Measure your performance, find the bottlenecks, then apply the appropriate techniques to help your specific bottlenecks. Premature optimization is fruitless and should be avoided at all costs.
Mind your DOM
– Limit repaint/reflow
Mind your recursion
– Consider iteration or memoization
Mind your loops
– Keep small, sprinkle setTimeout() liberally if needed
- Decrease amount of work per iteration
- Decrease number of iterations
- Minimize property access - Cache DOM accessors/objects in local variables before performing operations - especially before loops.
- If you need to access items in order frequently, copy into a regular array
- Minimize changes on style property
- Define CSS class with all changes and just change className property
- Set cssText on the element directly
- Group CSS changes to minimize repaint/reflow
- If searching for simple string matches,
indexOf should be used instead of regular expression matching wherever possible.
- Reduce the number of replace commands you use, and try to optimise into fewer, more efficient replace commands
eval is evil:
The 'eval' method, and related constructs such as 'new Function', are extremely wasteful. They effectively require the browser to create an entirely new scripting environment (just like creating a new web page), import all variables from the current scope, execute the script, collect the garbage, and export the variables back into the original environment. Additionally, the code cannot be cached for optimisation purposes. eval and its relatives should be avoided if at all possible.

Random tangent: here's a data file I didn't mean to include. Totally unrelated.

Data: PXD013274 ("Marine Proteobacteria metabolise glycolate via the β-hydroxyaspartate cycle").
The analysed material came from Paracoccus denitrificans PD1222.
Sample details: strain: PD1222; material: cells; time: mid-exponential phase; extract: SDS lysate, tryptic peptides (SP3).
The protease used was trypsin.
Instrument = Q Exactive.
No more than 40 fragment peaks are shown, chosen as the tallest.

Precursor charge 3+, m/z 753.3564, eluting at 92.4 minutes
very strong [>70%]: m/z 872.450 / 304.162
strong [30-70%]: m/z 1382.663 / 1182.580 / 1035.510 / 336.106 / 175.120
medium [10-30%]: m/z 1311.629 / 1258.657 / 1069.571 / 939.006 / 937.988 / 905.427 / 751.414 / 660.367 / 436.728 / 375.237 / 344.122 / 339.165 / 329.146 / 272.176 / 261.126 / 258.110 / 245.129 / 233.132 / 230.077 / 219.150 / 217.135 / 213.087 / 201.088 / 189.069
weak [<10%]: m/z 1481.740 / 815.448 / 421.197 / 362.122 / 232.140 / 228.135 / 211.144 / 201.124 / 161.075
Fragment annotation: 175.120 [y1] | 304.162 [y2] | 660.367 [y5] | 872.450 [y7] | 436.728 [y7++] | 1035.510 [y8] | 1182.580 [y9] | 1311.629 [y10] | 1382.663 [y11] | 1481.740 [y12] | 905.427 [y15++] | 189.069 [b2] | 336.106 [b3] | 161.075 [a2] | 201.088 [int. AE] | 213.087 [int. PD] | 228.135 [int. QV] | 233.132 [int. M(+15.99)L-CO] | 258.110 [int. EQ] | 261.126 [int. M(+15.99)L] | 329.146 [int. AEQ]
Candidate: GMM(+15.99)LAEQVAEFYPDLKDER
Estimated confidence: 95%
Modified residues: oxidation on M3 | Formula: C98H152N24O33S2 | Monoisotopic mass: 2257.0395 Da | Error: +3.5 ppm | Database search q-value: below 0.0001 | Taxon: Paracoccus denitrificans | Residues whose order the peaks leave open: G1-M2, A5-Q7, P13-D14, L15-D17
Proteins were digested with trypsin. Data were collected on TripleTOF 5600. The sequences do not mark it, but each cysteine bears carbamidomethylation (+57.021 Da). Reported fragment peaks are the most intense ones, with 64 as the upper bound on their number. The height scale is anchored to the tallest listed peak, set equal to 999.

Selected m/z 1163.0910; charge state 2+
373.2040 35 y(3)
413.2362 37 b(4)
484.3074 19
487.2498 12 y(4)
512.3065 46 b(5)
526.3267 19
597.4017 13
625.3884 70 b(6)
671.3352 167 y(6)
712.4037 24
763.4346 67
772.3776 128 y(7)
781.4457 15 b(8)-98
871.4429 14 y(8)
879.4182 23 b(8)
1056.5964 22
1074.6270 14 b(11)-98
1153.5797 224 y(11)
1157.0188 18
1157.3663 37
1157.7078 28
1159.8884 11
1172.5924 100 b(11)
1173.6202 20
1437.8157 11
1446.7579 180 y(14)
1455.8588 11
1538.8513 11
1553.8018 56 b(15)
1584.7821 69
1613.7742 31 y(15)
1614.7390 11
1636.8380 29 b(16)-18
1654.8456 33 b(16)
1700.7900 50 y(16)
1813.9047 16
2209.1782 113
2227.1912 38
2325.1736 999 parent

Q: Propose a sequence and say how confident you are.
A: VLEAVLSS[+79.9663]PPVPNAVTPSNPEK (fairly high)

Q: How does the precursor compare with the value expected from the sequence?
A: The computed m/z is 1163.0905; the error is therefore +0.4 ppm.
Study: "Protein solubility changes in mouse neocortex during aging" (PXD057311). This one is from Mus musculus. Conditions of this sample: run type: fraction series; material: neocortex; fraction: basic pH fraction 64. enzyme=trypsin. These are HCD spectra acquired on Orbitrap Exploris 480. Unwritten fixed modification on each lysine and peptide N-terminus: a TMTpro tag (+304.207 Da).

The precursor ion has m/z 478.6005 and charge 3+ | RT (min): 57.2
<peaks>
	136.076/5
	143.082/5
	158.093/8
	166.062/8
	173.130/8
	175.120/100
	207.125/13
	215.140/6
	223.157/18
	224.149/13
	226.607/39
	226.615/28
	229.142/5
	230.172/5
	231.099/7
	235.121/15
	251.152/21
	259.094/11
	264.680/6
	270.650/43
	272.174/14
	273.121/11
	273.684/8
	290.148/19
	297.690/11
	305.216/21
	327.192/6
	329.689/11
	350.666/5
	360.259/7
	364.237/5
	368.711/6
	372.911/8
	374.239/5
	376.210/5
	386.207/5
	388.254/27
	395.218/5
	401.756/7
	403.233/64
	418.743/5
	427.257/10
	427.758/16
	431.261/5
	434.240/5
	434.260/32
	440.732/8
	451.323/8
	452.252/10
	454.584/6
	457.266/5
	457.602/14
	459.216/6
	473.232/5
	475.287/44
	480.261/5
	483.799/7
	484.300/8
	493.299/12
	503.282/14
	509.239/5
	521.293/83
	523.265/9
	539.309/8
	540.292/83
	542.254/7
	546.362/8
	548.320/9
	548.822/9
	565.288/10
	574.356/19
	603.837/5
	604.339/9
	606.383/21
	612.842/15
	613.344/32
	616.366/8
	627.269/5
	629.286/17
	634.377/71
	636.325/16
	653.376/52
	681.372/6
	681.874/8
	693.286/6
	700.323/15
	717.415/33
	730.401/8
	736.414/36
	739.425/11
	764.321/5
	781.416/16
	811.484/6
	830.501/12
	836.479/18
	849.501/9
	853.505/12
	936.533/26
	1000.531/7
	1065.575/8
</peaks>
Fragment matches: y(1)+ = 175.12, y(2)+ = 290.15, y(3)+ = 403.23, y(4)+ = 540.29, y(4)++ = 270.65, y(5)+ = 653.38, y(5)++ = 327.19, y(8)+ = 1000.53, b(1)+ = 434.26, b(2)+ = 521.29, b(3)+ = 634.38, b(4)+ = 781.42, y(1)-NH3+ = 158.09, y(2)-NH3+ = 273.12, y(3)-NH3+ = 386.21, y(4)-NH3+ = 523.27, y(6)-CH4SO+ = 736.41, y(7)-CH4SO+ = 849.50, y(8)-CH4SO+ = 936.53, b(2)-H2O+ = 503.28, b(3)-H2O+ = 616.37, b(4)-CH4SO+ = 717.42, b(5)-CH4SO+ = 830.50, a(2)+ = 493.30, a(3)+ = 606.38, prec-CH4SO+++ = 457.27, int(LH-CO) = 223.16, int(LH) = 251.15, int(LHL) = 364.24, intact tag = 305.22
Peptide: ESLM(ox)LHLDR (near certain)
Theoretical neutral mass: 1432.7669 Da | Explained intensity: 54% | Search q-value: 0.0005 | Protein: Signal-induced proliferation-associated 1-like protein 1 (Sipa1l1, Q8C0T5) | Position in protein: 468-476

Only listen to what you need:
Adding an event listener for the
BeforeEvent event is the most wasteful of all, since it causes all possible events to fire, even if they are not needed. In general, this can be several thousand events per second.
BeforeEvent should be avoided at all costs, and replaced with the appropriate
BeforeEvent.eventtype. Duplicate listeners can usually be replaced with a single listener that provides the functionality of several listener functions.
Timers take too much time:
Because a timer normally has to evaluate the given code in the same way as eval, it is best to have as little code as possible inside the evaluated statement. Instead of writing all of the code inside the timeout statement, put it in a separate function, and call the function from the timeout statement. This allows you to use the direct function reference instead of an evaluated string. As well as removing the inefficiency of eval, this will also help to prevent creating global variables within the evaluated code.